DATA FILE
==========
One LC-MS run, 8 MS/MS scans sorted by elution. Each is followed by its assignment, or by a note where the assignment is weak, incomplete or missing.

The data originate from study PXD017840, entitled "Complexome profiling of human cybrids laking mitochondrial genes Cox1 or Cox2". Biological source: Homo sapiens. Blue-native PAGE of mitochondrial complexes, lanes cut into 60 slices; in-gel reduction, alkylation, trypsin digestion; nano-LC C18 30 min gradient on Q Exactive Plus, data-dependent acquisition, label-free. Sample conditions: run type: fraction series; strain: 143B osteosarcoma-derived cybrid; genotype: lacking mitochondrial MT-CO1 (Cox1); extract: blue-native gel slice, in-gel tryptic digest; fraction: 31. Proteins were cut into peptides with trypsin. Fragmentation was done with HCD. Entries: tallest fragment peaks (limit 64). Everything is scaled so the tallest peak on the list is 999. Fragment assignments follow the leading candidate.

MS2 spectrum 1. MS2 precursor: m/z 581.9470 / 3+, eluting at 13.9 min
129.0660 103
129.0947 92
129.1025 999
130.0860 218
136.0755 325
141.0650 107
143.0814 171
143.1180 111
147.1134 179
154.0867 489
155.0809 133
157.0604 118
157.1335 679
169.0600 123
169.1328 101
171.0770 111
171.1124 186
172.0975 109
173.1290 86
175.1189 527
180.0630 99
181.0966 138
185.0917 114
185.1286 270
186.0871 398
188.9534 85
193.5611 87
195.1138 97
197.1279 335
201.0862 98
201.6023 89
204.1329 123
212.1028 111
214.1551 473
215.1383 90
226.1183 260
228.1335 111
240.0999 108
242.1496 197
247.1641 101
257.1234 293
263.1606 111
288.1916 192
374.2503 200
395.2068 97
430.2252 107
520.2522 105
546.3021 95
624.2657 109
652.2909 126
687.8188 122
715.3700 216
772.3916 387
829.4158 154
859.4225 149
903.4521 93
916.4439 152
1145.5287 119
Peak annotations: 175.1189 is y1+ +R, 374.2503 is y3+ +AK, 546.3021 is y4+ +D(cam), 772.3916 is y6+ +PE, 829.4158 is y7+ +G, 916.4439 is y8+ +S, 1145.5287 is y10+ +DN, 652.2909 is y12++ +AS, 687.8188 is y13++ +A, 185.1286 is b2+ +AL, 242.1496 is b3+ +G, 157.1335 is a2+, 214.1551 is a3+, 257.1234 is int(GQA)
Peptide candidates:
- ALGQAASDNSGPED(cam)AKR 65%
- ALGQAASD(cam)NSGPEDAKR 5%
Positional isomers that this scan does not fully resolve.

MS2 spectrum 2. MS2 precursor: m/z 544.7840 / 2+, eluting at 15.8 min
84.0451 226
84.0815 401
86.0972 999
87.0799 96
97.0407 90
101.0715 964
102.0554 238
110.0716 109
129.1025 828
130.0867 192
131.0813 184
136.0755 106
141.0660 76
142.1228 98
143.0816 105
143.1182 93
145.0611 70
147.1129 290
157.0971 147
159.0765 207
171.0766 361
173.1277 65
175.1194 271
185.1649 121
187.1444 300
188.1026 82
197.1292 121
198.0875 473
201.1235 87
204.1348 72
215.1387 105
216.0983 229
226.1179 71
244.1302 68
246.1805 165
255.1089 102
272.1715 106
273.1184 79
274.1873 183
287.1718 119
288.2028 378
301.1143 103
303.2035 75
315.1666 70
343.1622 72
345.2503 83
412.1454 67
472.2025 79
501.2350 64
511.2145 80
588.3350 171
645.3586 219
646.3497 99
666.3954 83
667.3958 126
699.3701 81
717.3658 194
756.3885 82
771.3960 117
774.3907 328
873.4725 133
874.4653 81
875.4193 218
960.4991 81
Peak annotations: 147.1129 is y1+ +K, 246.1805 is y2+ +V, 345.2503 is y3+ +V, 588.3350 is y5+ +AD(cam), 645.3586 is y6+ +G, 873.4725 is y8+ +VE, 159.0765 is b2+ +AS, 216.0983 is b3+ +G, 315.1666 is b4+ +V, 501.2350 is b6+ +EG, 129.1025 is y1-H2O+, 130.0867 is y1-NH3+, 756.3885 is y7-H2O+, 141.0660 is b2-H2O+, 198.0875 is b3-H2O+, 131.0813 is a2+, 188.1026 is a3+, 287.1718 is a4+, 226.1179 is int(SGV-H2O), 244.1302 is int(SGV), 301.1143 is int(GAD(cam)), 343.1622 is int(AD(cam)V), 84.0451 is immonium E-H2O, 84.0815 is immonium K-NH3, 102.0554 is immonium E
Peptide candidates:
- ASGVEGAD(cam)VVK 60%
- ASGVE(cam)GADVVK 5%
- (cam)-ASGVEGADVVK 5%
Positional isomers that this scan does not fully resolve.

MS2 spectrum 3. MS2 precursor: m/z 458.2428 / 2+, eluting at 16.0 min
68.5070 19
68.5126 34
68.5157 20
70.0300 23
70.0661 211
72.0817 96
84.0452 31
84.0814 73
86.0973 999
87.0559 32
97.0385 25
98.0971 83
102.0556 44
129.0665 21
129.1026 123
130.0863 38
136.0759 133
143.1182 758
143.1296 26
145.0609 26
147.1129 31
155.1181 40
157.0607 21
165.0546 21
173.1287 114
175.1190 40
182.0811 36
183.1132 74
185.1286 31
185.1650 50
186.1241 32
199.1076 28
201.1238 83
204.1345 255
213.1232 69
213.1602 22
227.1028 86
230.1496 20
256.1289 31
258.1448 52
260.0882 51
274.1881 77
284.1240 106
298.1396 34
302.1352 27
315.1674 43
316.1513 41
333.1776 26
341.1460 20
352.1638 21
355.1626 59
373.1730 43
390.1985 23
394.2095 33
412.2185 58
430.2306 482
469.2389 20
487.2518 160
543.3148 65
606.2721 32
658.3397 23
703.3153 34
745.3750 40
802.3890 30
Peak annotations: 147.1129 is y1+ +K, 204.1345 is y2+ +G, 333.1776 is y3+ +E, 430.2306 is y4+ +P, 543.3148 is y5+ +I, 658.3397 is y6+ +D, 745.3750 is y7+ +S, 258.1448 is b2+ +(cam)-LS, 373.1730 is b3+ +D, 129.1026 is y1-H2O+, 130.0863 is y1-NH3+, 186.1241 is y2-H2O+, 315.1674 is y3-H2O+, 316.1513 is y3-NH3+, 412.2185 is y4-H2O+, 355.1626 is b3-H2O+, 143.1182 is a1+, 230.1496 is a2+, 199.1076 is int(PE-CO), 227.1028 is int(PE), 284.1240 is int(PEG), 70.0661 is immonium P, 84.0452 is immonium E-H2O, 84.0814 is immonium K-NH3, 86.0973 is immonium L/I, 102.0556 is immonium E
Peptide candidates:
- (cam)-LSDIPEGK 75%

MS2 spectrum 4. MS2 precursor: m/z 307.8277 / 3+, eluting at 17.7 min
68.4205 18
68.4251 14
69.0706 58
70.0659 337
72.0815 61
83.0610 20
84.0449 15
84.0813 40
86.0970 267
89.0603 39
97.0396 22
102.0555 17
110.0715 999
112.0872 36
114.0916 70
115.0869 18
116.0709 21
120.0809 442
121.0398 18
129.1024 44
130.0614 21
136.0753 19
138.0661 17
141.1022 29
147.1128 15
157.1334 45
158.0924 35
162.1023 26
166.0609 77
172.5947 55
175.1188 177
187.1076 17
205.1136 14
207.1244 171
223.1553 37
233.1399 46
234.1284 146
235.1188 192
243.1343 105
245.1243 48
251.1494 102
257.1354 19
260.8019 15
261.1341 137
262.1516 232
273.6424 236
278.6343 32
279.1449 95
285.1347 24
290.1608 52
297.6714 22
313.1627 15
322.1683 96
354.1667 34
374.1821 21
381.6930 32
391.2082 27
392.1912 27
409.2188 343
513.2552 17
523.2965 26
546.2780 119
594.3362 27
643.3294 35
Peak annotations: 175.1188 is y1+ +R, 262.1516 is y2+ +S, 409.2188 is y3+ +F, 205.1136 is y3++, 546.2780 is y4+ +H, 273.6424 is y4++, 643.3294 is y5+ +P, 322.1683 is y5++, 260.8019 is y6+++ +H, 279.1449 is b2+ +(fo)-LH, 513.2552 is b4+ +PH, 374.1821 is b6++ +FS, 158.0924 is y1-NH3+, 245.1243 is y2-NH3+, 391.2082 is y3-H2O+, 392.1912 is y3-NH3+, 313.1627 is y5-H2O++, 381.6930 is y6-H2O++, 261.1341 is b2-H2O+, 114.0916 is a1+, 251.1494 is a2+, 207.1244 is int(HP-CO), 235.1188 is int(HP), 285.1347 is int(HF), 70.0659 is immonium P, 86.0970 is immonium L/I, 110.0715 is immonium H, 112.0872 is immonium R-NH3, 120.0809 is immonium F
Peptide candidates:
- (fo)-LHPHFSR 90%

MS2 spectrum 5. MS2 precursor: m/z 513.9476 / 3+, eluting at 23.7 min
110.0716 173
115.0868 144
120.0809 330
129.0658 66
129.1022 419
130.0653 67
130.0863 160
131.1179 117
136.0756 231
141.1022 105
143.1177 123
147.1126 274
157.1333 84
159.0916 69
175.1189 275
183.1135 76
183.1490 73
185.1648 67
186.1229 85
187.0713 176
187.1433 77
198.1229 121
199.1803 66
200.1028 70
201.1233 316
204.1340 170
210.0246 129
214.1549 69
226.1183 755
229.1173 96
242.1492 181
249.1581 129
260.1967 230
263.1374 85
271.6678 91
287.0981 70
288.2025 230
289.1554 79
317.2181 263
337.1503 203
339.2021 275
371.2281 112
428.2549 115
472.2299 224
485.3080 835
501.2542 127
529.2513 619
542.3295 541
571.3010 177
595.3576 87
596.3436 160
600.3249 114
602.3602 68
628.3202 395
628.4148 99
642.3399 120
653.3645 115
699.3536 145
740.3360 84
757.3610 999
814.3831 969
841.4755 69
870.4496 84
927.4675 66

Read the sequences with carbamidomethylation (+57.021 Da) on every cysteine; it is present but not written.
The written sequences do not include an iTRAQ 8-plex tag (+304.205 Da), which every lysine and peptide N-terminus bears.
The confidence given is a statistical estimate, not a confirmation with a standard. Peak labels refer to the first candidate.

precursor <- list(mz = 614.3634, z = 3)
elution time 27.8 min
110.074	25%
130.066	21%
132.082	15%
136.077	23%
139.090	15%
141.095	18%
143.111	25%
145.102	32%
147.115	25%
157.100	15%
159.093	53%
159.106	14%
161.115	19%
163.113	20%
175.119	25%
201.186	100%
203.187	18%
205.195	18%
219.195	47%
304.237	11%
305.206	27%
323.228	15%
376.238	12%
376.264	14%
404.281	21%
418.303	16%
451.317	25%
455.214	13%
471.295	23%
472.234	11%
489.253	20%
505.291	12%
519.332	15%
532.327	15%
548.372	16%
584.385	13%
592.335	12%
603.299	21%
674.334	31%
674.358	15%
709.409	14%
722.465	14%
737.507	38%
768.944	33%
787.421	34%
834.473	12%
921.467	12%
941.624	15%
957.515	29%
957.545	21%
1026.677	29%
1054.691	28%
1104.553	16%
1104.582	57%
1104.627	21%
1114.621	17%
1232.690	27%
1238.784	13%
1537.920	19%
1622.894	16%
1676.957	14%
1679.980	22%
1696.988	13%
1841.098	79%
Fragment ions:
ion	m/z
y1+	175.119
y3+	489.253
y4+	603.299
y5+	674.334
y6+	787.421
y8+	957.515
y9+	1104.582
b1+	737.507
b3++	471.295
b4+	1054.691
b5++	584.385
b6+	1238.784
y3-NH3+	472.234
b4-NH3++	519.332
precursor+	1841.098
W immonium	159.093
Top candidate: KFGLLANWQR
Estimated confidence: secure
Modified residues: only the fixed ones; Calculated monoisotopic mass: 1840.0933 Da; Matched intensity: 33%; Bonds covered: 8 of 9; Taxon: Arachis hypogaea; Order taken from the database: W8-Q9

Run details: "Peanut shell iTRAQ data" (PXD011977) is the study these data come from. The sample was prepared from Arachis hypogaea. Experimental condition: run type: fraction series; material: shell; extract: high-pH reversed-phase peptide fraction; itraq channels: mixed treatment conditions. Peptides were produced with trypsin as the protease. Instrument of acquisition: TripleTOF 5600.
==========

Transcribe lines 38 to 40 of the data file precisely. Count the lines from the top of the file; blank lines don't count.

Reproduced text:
215.1383 90
226.1183 260
228.1335 111